Trial plots of industrial hemp look almost certain to receive Government
approval in time for the next planting season.

Health Minister Annette King is still waiting for recommendations from a
working group about licensing the plots, but indicated yesterday that
planting could begin this spring.

The working group, including representatives of the Ministry of Health,
MAF, Customs and police, has been developing a regulatory framework for the
industrial growth of hemp and was due to report last week.

Mrs King now expects the recommendations within a few weeks.

Overseas, hemp is used for paper, curtains, clothes and cosmetics but
cannot be grown here because the plant is grouped with other varieties of
cannabis as a Class C drug.

A hemp plant is the same as a cannabis plant, except it is grown from
"selectively bred" seeds that contain a much lower level of THC, the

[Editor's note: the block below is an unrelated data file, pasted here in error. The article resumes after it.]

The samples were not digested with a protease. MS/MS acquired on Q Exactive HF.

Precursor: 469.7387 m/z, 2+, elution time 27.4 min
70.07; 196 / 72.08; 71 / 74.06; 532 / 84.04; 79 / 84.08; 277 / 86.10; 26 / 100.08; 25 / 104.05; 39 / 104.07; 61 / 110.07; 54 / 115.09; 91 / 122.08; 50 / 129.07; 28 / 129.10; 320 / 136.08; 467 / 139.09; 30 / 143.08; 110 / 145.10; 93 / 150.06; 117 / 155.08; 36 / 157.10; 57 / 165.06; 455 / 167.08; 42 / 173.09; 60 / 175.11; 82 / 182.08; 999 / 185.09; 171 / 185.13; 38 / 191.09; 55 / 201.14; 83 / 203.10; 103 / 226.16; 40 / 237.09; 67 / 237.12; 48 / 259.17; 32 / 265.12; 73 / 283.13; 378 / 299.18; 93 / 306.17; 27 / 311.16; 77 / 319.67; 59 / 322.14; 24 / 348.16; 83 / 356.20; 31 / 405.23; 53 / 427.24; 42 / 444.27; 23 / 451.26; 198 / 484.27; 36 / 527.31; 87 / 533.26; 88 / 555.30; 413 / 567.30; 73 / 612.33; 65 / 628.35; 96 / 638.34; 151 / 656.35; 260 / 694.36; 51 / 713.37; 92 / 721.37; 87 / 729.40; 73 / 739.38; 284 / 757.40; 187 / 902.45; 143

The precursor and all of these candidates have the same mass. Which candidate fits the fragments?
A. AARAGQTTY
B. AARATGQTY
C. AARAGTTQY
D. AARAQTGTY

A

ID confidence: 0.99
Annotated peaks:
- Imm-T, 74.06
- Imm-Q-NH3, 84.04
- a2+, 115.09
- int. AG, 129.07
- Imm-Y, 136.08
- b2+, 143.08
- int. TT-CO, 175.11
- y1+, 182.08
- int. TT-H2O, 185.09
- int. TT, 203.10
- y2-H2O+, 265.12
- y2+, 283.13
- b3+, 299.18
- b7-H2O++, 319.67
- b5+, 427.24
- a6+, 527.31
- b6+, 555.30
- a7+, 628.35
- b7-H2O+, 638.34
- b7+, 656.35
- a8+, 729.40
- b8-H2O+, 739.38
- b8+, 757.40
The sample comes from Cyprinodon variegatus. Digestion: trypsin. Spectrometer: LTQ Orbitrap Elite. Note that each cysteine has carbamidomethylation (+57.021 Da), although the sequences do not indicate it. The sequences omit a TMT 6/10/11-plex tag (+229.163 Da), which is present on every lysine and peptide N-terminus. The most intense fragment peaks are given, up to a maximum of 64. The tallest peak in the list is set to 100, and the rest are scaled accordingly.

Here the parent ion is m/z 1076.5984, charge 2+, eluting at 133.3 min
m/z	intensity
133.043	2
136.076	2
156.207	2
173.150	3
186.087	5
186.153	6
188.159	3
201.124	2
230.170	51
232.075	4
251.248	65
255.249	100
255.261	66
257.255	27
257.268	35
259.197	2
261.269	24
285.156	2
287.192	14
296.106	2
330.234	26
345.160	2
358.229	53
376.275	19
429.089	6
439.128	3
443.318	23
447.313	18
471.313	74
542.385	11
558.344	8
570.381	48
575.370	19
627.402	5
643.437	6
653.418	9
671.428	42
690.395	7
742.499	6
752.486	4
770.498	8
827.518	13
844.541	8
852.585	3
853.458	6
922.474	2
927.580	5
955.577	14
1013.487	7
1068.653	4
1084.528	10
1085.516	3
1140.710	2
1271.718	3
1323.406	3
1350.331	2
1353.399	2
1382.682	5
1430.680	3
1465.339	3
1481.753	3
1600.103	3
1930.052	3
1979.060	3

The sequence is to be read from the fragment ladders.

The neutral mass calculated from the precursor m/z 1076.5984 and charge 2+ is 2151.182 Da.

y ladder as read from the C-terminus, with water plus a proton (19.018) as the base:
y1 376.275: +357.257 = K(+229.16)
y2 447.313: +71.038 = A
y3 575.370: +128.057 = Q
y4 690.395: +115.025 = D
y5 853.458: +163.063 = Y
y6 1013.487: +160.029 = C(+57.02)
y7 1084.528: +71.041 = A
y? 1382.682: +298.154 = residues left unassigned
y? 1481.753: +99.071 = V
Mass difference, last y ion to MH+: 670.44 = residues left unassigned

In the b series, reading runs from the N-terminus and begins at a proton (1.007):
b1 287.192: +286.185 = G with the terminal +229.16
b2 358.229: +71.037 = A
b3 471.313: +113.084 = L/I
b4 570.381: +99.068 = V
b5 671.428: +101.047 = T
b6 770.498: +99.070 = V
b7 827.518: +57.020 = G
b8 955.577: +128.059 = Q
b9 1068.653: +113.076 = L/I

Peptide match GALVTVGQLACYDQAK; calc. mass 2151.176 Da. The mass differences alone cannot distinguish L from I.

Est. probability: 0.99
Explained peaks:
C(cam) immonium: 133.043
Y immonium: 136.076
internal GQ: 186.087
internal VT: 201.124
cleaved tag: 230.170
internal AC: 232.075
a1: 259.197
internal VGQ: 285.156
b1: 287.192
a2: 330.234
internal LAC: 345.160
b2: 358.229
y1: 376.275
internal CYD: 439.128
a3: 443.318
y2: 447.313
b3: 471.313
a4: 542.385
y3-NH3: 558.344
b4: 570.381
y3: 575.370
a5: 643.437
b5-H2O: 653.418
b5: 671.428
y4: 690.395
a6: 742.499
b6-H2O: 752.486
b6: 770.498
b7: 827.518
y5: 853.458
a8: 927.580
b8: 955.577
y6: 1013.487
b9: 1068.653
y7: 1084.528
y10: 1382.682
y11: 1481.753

substance that gives cannabis its mind-altering quality.

Hemp plants have about 0.3 per cent THC compared with around 12 per cent in
cannabis.

New Zealand-grown hemp would initially be produced from imported seeds.

Textiles are woven from the stalk fibre.

Oil from the seeds is thought to have a higher nutritional value than soya
bean oil.

Approval to grow hemp commercially has been a long time coming for Green
Party co-leader Rod Donald, who wanted to have trial crops in the ground
last year.

He said the omission of hemp from New Zealand agriculture was an
embarrassment when Australia was reaping the benefits of the arable crop.

Police had been worried that commercial hemp plots would be used to
disguise cannabis plants.

But some lobbyists, including the Hemp Association, said that should not be
a concern because mixing plots of the two plants would only damage the
potency of cannabis.

A spokesman for Mrs King said it was yet to be decided how many trial plots
would be allowed if the recommendations were approved, or where they would be.

Growers would probably be chosen after expressions of interest were invited.


Newshawk: http://www.hempstore.co.nz
Pubdate: Tue, 27 Mar 2001
Source: New Zealand Herald (New Zealand)
Copyright: 2001 New Zealand Herald
Contact: letters@herald.co.nz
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